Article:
The problems of capitalism have been studied from Karl Marx to Thomas Piketty. The latter has recently confirmed that the system of capital is deeply bound up in ever-growing inequality without challenging the continuance of that system. Against Capital in the Twenty-First Century presents a diversity of analyses and visions opposed to the idea that capital should have yet another century to govern human and non-human resources in the interest of profit and accumulation. The editors and contributors to this timely volume present alternatives to the whole liberal litany of administered economies, tax policy recommendations, and half-measures. They undermine and reject the logic of capital, and the foregone conclusion that the twenty-first century should be given over to capital just as the previous two centuries were. Providing a deep critique of capitalism, based on assessment from a wide range of cultural, social, political, and ecological thinking, Against Capital in the Twenty-First Century insists that transformative, revolutionary, and abolitionist responses to capital are even more necessary in the twenty-first century than they ever were.
Capital in the Twenty-First Century by Thomas Piketty | Summary & Analysis Preview: Thomas Piketty’s Capital in the Twenty-First Century is a study of inequity, both historically and in the present. The book describes how the concentration of wealth has changed over time. Its central thesis is that return on capital is greater than growth over time, which means that capital and inequality inevitably increase. The book also considers the ways governments might address the increasing concentration of wealth in the future. Many economists have argued that increasing worker productivity in the modern era will inevitably result in reduced inequality. The historical record suggests that this is untrue. For most of history, there has been a huge gap between the rich and poor with no real middle class. That changed in developed countries during the twentieth century for a number of reasons. First, two world wars caused massive shocks to the status quo and resulted in severe losses to many holders of capital… PLEASE NOTE: This is key takeaways and analysis of the book and NOT the original book. Inside this Instaread Summary of Capital in the Twenty-First Century: · Overview of the Book · Important People · Key Takeaways · Analysis of Key Takeaways About the Author With Instaread, you can get the key takeaways, summary and analysis of a book in 15 minutes. We read every chapter, identify the key takeaways and analyze them for your convenience.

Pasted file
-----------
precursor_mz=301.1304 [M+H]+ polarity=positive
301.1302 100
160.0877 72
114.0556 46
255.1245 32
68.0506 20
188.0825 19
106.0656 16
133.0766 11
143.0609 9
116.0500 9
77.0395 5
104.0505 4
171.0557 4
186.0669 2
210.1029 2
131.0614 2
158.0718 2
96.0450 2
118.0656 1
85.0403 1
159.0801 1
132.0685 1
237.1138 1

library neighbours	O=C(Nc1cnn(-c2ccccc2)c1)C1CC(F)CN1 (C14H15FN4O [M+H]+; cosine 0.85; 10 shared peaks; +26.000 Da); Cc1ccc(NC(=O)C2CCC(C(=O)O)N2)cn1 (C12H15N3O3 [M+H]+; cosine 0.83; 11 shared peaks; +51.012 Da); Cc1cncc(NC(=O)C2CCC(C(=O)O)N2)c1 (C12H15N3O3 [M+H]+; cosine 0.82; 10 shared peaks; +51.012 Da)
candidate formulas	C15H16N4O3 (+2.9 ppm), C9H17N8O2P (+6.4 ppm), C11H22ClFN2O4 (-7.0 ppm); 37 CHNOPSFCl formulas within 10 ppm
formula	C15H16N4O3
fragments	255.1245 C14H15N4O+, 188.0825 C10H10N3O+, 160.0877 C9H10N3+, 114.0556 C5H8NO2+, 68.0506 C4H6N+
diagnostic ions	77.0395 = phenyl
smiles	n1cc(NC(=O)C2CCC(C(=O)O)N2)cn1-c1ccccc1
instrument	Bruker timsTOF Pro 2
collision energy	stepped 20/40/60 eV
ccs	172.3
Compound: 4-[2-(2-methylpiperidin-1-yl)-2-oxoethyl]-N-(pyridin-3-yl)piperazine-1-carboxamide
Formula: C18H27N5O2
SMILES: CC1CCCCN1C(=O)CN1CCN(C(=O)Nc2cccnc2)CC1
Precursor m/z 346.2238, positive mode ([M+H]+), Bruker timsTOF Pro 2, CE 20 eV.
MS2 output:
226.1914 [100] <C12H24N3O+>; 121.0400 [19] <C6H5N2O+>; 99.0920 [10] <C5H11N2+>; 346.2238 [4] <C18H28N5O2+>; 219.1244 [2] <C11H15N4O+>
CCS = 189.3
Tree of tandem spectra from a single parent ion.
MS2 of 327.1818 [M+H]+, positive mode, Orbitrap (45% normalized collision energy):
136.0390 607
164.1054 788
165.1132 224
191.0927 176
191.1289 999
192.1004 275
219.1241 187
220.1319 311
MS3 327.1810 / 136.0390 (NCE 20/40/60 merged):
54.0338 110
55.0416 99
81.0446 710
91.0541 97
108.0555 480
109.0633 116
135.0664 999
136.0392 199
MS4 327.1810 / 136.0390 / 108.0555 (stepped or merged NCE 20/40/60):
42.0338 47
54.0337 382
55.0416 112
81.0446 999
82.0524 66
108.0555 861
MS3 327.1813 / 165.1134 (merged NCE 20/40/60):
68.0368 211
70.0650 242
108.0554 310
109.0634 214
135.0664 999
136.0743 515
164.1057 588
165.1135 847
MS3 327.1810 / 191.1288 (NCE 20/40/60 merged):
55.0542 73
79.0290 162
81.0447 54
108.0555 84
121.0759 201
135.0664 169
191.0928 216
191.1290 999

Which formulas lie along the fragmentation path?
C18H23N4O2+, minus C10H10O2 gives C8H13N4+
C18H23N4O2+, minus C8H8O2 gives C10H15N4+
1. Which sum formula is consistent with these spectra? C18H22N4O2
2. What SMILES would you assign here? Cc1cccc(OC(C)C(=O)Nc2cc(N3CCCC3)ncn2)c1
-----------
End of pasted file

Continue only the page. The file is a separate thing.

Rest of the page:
Peter Georgescu arrived in this country as a penniless Romanian refugee and rose to become the CEO of Young & Rubicam. This is why he's so heartsick that with flat wages, disappearing jobs, and a shrinking middle class, his kind of rags-to-riches story doesn't seem possible now. But he has a message for his fellow CEOs: we're the ones who must take the lead in fixing the economy. Marshaling deeply sobering statistics, Georgescu depicts the stark reality of America today: a nation with greater wealth inequality and lower social mobility than just about any other country in the developed world. But the problem isn't that free-market capitalism no longer works—it's that it's been hijacked by shareholder primacy. Where once our business leaders looked to the needs and interests of a variety of stakeholders—employees, community members, the business itself—now they're myopically focused on maximizing their shareholders' quarterly returns. Capitalists Arise! shows how the short-term thinking spawned by shareholder primacy lies at the root of our current economic malaise and social breakdown. But Georgescu offers concrete actions that capitalists themselves can take to create a better future. The irony is that if businesses do this, shareholders will do even better. In the long run, businesses can thrive only when society is healthy and strong. This book is a manifesto calling on capitalists to heal the nation that has given them so much.